Episcopal leaders address church’s part in Trump's inauguration

Presiding Bishop, Washington Bishop, Cathedral Dean see role as urging unity, prayer

By Mary Frances Schjonberg
Posted Jan 12, 2017

Clergy lay hands and pray over President-elect Donald J. Trump Sept. 21, 2016, at the New Spirit Revival Center in Cleveland Heights, Ohio. Photo: Jonathan Ernst/ REUTERS

[Episcopal News Service] The involvement of Washington National Cathedral and its choir in the upcoming inauguration of President-elect Donald J. Trump has stirred concern in parts of the Episcopal Church.

The Cathedral Choir accepted an invitation to perform during the musical prelude to the Jan. 20 inauguration ceremony. That prelude begins at 9:30 a.m. EST. The actual ceremony is scheduled to start at 11:30 a.m. The program is here.

The cathedral confirmed three weeks ago that it would once again play out one of its traditional roles in U.S. life by offering Trump and the nation a chance to come together in prayer. The invitation-only 58th Presidential Inaugural Prayer Service will take place at 10 a.m. Jan. 21, the day after Trump is sworn in as the 45th president.

After news of the choir’s participation prompted a deluge of comments on social media as well as emails to officials involved, Presiding Bishop Michael Curry, Diocese of Washington Bishop Mariann Budde and Cathedral Dean Randolph Hollerith all issued statements on Jan. 12 addressing those concerns.

“We all know this election has been contentious and there are deep feelings being felt by Episcopalians on all sides of the issues,” Curry said in his statement. “We recognize that this election has been contentious, and the Episcopal Church, like our nation, has expressed a diversity of views, some of which have been born in deep pain.”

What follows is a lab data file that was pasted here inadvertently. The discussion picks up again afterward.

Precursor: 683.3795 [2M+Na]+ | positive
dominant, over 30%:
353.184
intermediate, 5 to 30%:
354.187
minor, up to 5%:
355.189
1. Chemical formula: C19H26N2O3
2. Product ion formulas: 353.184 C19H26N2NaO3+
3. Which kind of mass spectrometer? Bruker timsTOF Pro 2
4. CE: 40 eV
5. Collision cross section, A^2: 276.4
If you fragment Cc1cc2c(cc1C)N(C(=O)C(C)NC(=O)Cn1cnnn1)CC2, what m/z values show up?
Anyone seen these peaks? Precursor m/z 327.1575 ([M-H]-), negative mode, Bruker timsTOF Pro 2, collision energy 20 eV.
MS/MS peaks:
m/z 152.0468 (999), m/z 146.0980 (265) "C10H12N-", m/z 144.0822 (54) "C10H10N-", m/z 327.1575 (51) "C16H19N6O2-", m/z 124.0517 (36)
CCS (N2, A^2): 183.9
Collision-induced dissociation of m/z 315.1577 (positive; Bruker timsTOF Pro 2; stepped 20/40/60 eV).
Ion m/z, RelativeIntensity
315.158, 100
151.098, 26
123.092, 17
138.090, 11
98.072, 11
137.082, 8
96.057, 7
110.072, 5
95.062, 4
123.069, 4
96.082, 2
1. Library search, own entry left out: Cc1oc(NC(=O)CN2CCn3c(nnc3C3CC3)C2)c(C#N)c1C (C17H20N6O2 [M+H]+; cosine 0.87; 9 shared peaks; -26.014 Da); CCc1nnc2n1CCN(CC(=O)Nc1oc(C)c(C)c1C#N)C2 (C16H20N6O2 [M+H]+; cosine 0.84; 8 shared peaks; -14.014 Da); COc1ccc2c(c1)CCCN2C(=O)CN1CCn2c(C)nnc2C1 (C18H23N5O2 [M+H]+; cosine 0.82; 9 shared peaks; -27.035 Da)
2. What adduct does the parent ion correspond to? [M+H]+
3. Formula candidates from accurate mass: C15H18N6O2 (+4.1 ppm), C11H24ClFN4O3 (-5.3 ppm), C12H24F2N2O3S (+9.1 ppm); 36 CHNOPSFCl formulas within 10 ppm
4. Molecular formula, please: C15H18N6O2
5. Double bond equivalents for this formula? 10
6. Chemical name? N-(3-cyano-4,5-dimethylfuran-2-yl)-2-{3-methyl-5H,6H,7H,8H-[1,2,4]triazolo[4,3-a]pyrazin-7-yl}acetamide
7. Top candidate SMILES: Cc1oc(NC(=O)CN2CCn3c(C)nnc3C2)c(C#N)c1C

Acknowledging that there has been “much discussion, and some controversy” about the appropriateness of the cathedral hosting the traditional prayer service, and of one of its choirs singing at the inauguration, Curry said that those issues raise “some basic Christian questions about prayer.”

“When I pray for our leaders, why am I doing so? Should I pray for a leader I disagree with? When I pray, what do I think I am accomplishing?” is how Curry described the questions.

The presiding bishop said the practice of prayer for leaders is “deep in our biblical and Anglican/Episcopalian traditions.”

Curry said that tradition of prayer means Episcopalians are praying that “their leadership will truly serve not partisan interest, but the common good.”

“We can and, indeed, I believe we must pray for all who lead in our civic order, nationally and internationally. I pray for the president in part because Jesus Christ is my Savior and Lord,” he said. “If Jesus is my Lord and the model and guide for my life, his way must be my way, however difficult. And the way of prayer for others is a part of how I follow the way of Jesus.”

Construction on the 58th Presidential Inaugural Platform continued Jan. 4 on the west front of the U.S. Capitol. Photo: Joint Congressional Committee on Inaugural Ceremonies via Facebook

Prayer is both “contemplative and active,” Curry said, adding that people who pray should both listen to God, and serve and witness to the world in the name of Jesus.